One of the key areas companies attempt to gauge as part of their ERP selection projects is the long-term viability of potential ERP software companies. On the surface, one might initially assume the vendor’s annual revenue is the key element to consider, but is it really?
In recent years, Oracle bought PeopleSoft, who had previously acquired JD Edwards. In using Software Magazine’s Software 500 as the data source, PeopleSoft reported corporate revenue of $2.27 billion in 2004 – the last year they reported data as a separate business entity prior to their acquisition by Oracle. Likewise, JD Edwards reported corporate revenue of $904 million in 2003. Assuming revenue alone could be used to gauge long-term viability, would anyone have come to the conclusion that these software vendors would be gobbled up? Some other large entities that have been acquired in recent years with their last reported annual corporate revenue from the Software 500 include Siebel at $1.34 billion, Hyperion at $765 million, SSA Global at $712 million, Geac at $444 million, and Intentia at $425 million.
Rather than merely reviewing revenue, it is our recommendation that potential buyers of ERP systems and consultants with whom they work take a good look at the various vendors’ revenue-per-employee ratios. For example, let’s examine this in light of the recent announcement that SoftBrands was being acquired by Infor. SoftBrands reported corporate revenue of $93.4 million with 775 employees in 2008. This equates to a revenue-per-employee ratio of roughly $120,500.
In reviewing a series of twenty-five software businesses (including ERP, supply chain management, CRM, and financial management software companies) which have been acquired by other ERP software businesses since 2002, seven of these had revenue-per-employee ratios between $100,000-150,000 in their last year of reporting, nine were between $151,000-200,000 (including PeopleSoft and JD Edwards), five were between $201,000-250,000, and three were between $251,000-280,000 (Hyperion, Mapics, and Siebel).
So, what are the revenue-per-employee ratios of some of the familiar ERP software vendors in the market today? For 2008, Microsoft led the pack at approximately $647,000 in revenue-per-employee, followed by SAP at $344,000, and Oracle at $240,000 respectively; however, these numbers include these organizations’ complete portfolios of products and services rather than ERP software sales and associated services revenue alone. In reviewing data for the top ten big name Tier 2 ERP vendors included in the study – using 2008 data if they reported or their most recent reporting in 2007 or 2006 otherwise – four of these businesses reported revenue-per-employee ratios between $100,000-$150,000, while the other six were between $151,000-200,000.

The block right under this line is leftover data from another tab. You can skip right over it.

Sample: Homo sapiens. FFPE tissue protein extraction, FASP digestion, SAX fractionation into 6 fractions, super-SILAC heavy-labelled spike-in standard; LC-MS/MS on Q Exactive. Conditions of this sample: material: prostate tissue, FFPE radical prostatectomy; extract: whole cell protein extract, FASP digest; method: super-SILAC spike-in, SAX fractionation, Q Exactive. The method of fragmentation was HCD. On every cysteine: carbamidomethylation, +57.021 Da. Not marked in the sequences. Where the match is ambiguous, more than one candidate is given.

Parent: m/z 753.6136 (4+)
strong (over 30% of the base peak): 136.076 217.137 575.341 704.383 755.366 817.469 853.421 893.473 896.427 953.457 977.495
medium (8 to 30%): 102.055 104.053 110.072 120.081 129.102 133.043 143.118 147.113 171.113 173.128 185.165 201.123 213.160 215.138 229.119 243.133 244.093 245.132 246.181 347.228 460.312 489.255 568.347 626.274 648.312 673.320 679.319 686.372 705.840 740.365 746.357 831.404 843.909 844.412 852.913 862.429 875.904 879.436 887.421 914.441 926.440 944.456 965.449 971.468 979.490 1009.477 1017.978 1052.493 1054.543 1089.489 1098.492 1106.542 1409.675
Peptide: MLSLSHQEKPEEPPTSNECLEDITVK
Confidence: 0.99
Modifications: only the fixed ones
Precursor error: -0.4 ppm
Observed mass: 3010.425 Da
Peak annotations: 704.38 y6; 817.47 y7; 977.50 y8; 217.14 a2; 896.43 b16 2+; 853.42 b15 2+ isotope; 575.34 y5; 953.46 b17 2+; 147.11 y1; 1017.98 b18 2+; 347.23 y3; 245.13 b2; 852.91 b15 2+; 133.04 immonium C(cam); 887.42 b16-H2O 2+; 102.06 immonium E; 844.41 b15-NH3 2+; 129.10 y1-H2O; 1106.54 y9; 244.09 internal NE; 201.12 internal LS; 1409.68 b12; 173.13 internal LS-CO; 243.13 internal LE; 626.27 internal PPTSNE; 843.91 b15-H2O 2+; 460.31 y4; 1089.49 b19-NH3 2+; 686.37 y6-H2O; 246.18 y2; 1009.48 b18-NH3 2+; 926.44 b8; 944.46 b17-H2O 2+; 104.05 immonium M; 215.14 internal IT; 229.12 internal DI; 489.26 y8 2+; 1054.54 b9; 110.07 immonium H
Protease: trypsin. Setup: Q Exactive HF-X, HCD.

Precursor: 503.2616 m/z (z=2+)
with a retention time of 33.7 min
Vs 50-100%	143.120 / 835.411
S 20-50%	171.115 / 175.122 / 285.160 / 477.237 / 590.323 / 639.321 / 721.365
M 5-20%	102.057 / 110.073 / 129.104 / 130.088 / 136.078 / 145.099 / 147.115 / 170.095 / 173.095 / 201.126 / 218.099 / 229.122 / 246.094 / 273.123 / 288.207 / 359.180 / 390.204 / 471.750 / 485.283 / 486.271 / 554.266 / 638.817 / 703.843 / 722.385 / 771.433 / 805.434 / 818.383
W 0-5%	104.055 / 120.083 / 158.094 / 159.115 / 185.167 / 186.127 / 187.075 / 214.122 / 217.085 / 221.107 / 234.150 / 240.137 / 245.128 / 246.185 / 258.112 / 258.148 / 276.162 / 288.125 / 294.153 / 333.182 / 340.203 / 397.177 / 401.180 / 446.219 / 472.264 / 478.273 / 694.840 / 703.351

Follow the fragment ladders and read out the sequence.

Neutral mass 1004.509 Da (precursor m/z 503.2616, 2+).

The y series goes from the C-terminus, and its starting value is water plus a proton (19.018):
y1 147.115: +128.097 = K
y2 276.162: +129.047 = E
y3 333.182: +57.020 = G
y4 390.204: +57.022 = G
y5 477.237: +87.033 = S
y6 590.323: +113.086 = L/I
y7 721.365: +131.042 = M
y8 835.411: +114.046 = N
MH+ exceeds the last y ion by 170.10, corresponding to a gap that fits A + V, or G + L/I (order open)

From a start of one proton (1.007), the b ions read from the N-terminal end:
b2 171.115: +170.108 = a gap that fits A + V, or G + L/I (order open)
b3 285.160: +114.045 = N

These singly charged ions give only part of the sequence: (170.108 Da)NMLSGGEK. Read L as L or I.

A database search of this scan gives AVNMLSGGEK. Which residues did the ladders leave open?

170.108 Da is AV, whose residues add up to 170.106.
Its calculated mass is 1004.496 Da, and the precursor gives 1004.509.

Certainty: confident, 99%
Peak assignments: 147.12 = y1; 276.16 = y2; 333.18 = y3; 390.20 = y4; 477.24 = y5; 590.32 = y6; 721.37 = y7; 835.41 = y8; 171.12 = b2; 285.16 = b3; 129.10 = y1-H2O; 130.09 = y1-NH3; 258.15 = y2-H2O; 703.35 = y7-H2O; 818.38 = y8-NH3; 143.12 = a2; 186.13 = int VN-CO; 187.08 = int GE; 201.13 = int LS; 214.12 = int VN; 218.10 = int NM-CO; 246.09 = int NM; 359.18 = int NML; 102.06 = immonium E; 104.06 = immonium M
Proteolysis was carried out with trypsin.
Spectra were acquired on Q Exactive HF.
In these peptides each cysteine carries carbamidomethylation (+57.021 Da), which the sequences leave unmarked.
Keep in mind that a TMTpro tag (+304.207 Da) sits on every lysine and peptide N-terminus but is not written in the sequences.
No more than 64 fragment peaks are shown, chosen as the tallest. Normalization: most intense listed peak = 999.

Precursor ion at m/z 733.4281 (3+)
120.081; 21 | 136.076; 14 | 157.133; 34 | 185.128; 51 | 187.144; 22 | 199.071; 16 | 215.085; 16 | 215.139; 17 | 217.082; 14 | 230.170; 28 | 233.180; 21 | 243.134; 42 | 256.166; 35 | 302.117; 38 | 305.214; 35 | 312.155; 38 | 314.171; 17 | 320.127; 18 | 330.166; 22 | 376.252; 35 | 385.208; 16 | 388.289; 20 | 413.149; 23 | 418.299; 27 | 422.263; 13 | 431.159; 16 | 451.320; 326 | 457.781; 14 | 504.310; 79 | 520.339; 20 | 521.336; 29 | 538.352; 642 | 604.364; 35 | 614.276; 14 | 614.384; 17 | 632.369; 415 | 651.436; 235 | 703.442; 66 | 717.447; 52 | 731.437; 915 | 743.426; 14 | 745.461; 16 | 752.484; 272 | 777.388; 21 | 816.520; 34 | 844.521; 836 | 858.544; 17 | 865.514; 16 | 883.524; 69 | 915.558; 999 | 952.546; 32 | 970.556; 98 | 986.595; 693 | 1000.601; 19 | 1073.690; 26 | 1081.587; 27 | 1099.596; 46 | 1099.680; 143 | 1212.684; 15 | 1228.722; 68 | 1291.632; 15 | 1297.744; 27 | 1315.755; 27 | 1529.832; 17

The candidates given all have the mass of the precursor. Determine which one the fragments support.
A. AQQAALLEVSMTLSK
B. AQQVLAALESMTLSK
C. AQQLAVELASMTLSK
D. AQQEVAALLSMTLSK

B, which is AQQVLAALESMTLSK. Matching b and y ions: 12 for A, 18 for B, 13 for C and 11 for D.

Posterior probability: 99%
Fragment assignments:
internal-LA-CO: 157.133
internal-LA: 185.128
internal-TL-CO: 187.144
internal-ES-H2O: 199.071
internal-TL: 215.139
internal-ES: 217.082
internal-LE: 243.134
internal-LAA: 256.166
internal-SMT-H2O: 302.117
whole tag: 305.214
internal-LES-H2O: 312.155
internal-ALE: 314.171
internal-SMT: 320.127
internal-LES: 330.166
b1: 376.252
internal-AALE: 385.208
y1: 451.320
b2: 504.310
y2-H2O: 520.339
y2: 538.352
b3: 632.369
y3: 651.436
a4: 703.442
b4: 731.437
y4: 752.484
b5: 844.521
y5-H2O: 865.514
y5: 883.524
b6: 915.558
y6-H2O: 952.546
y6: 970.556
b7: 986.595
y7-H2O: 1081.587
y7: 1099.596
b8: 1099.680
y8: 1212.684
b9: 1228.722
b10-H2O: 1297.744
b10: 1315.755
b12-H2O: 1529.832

Based on the percentage of employees with strong technical talent that software businesses must attract and retain, and considering a typical employees’ salary and benefits, ERP software companies whose revenue-per-employee ratios are at or below $150,000 may start to raise some serious questions about their long-term viability.
Businesses that are selecting new ERP systems are doing so with the knowledge that they are making a long-term commitment to run their businesses on the new software packages and to work with the associated software vendor for roughly 8-12 years, on average. In doing so, gauging the long-term viability of the software vendor is a key element to this long-term success. We encourage software selection teams to examine potential vendors’ revenue-per-employee ratios and trends over the past several years before making a final commitment to move forward together.
Note: Software Magazine’s Software 500 has been the source of all revenue and employee data for this article.
Tags: erp selection